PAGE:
Historically, American politics cycles into a major “passing the torch” shakeup about once every generation (20-odd years) and into Messiah politics every 16-20 years. And right now both those cycles are peaking.

      • Interesting article, thanks. I’m no “tea-partier,” but I would note that the fact that “the Bible says that kings, rulers, judges, employers, and governments also are held biblically accountable to the requirements of justice” is not necessarily contradicted by the belief, held by some, that the government does not efficiently respond to this requirement. Nor should it excuse individuals from heeding this call. Taking care of those most vulnerable, shouldn’t be a political issue, it should be a personal, human issue.

        “I” am my brothers keeper, not my congressional representative. While I hope that our representatives in government act justly towards those in need, it is silly, in my opinion, to think that we can simply hand the ball off and wait for the government, with all its bureaucracy and power-grabbing, to get the job done. We are called to do this work and if we, as individuals and Christians, take the lead (and, believe me, I’ll be the first to admit that I fall way short in this respect) then maybe we wouldn’t have to worry as much about what the government is and isn’t doing in this arena.

  8. Isaac (the poster formerly known as Obed) says

    I’m a lot less political than I should be. By that I mean, while I vote, I don’t vote in all elections, and I’m rarely as informed as I think I should be. Truth be told, I rarely find out enough about the candidates to be as responsible a voter as I believe I should be. Take that as a disclaimer that what I’m about to say is ideological and theoretical in my own life.

    I think we should do as much good as we can in the world, even while recognizing that we will never bring the Kingdom by our efforts. That includes using our rights and privileges with regards to
    politics. We should approach the issues from a Christian perspective. We should vote accordingly. Christian faith and morals should inform every part of our life, including our politics.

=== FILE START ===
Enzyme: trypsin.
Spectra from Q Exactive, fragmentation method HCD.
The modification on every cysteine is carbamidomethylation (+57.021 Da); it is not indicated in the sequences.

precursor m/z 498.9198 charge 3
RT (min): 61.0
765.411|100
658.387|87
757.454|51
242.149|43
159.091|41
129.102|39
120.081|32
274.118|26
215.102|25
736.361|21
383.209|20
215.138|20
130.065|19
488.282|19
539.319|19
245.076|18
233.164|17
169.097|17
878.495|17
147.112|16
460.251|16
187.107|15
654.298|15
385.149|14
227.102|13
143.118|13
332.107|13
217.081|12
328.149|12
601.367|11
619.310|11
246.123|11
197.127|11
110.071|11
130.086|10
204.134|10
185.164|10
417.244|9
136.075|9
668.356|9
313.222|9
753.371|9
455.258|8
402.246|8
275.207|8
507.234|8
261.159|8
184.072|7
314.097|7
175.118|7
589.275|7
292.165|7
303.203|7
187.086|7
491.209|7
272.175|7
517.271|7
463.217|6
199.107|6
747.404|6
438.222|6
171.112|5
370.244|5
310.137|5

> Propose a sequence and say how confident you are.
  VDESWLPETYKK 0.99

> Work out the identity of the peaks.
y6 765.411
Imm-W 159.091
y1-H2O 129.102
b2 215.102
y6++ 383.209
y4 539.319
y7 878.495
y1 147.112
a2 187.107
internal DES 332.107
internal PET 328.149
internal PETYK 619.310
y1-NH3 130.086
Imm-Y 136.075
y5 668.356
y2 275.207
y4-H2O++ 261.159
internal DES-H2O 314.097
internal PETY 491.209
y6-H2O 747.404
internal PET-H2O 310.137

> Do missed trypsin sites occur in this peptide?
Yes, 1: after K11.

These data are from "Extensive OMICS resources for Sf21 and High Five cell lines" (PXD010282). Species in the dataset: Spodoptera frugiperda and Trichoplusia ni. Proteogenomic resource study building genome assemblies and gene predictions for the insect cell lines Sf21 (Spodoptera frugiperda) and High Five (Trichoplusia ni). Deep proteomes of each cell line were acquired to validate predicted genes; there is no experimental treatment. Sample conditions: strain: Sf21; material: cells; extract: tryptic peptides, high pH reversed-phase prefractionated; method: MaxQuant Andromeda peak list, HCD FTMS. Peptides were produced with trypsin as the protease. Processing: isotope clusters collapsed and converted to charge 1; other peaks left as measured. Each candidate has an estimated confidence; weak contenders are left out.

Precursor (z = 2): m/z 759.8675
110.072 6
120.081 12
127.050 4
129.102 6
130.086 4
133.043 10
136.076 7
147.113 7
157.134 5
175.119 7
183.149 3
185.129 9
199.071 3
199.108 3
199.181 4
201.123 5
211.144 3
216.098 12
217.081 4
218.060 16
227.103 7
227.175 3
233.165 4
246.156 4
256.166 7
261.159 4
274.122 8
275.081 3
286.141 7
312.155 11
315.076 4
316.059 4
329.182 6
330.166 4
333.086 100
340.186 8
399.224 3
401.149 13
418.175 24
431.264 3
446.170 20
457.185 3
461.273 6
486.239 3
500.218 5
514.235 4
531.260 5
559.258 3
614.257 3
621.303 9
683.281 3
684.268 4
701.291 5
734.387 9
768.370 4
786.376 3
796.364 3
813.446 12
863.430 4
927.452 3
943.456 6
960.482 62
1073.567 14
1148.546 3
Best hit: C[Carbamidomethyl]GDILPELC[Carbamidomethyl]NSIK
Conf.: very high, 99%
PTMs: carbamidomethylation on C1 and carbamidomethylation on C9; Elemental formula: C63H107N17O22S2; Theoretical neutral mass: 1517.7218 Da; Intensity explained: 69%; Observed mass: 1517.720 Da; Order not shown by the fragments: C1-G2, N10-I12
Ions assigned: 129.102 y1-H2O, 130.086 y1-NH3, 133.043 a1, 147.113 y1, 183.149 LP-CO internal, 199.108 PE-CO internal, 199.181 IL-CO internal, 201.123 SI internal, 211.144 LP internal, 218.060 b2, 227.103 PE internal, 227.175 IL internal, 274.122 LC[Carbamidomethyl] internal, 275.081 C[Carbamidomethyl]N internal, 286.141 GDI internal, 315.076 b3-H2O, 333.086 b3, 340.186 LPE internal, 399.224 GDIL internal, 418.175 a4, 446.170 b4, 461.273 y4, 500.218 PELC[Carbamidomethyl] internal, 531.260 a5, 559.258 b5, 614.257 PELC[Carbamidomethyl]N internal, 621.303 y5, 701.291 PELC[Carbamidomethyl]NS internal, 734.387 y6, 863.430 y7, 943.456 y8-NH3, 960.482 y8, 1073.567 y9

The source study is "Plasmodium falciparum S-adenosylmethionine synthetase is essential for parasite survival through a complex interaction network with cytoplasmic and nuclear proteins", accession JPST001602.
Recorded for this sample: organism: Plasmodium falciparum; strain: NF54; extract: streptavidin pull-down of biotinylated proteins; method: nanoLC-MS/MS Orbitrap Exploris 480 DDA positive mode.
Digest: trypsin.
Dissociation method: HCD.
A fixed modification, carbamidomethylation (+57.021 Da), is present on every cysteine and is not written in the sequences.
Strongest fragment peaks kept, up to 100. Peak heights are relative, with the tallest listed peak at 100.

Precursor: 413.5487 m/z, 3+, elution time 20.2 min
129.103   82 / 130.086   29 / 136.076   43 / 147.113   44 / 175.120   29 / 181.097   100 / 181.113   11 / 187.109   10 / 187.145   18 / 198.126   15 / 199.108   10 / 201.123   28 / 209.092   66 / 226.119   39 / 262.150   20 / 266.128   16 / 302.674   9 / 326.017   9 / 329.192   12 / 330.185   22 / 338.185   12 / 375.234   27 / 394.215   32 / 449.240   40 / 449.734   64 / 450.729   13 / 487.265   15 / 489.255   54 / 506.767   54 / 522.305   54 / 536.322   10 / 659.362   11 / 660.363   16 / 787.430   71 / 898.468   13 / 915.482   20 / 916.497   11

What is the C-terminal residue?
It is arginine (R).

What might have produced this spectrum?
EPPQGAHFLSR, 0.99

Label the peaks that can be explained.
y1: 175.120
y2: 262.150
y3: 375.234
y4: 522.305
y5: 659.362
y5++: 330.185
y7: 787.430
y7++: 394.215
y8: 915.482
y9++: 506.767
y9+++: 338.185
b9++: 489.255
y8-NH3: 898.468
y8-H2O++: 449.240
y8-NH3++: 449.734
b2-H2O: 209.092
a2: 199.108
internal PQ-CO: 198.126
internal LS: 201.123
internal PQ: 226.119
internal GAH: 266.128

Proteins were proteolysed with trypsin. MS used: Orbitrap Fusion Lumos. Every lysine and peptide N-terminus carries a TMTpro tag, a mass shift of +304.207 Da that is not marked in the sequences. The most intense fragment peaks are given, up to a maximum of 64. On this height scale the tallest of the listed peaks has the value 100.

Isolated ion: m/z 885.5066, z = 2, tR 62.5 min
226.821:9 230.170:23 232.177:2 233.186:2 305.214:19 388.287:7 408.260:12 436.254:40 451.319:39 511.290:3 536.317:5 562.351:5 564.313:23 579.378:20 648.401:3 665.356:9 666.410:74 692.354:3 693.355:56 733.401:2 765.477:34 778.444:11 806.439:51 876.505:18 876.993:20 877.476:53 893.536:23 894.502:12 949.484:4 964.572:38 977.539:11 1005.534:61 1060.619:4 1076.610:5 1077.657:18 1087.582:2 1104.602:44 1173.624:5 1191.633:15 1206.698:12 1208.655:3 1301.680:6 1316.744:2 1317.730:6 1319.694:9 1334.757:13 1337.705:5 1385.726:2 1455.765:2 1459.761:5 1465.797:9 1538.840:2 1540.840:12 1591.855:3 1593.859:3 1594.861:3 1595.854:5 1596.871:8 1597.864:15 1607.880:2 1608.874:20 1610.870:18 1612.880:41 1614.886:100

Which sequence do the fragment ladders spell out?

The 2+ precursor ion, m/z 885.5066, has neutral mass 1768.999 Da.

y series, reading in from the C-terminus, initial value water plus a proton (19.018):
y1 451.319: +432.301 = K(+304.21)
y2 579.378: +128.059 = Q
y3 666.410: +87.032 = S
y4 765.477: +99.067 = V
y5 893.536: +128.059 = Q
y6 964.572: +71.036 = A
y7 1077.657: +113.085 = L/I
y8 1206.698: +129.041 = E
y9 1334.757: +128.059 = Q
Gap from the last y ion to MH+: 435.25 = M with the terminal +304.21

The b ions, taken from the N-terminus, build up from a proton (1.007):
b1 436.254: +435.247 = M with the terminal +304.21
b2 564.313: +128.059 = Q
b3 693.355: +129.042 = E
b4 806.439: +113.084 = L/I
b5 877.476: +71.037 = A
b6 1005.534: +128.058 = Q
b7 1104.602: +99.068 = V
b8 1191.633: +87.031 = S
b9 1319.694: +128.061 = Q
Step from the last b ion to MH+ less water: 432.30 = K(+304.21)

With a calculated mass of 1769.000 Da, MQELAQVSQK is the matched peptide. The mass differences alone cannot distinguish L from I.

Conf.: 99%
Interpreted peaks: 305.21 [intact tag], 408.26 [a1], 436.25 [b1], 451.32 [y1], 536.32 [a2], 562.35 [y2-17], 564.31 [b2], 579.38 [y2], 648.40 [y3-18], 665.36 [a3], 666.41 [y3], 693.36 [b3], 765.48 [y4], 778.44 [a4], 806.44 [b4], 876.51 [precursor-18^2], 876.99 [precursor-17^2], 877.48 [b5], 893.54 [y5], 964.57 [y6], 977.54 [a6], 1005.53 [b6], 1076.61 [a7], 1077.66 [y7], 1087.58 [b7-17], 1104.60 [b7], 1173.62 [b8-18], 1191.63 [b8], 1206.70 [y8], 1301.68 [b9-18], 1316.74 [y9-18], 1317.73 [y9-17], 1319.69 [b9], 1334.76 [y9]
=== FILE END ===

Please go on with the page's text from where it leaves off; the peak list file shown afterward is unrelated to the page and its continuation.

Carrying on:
That said, we cannot let politics drive our faith, eschatology, etc. The purpose of being politically involved shouldn’t be a desire to make (or remake, depending on your view of American history) America into a “Christian nation.” Rather, the purpose is to do what is right, and make a stand for what is right in every way we can, despite the likelihood that we will meet with opposition in those efforts. That includes standing up for the poor and oppressed as much as it includes standing up for the unborn. Really, this is a radical call that transcends party politics.

    And that’s probably why I’ve done such a bad job of living up to that ideal. It’s freakin’ hard to figure out which of the candidates is the lesser evil. But the point is that our Christian faith has to touch on every aspect of life, including our civic lives.

    • 15 or 20 years ago I started trying to vote for the candidate that would tend to produce the best result long term. Say 5 or 10 years from the election. And ignore the immediate wedge issues. I’ve voted for heathens hoping they’d get toss out in the next cycle over fundy evangelicals who campaigned for city council on bringing back the gold standard. And it has been true many times.

      My Presidential votes over the last 20 years would get me thrown out of many evangelical churches but in hindsight I think I was right in most of my votes.

      As to the 08 presidential election, I’m still despondent in that I felt neither candidate would deal with the fiscal issues properly and so for I haven’t changed my mind on that.

      Oh, well.

      But as other have pointed out, elections and politics are NOT why we live the lives we do, they are just something we take part in to try and spread the Gospel via example.

  9. Scott McKnight is right; our hope is in God (Psalm121:1-2).

    But we’re still called to vote and take part in forming the system, or at least providing checks and balances on it.

    An example of disappointment, whether against Democrat or Republican–and how we can provide checks and balances: Here in Maine, the current (and outgoing) Democratic governor instituted some harsh measures in the educational system–in effect, socializing the administration of education statewide through consolidation of school districts. We got blindsided by this a few weeks into his second term, with no mention of it during the campaign. Tomorrow we’ll find out if his successor will be the Republican, who wants to institute other harsh measures—not to socialize, but to privatize, by allowing vouchers for private education and for charter schools (and all of this on top of Bush’s No Child Left Behind!). The consolidation weakened local control, and privatization will no doubt weaken funding for public schools. What to do?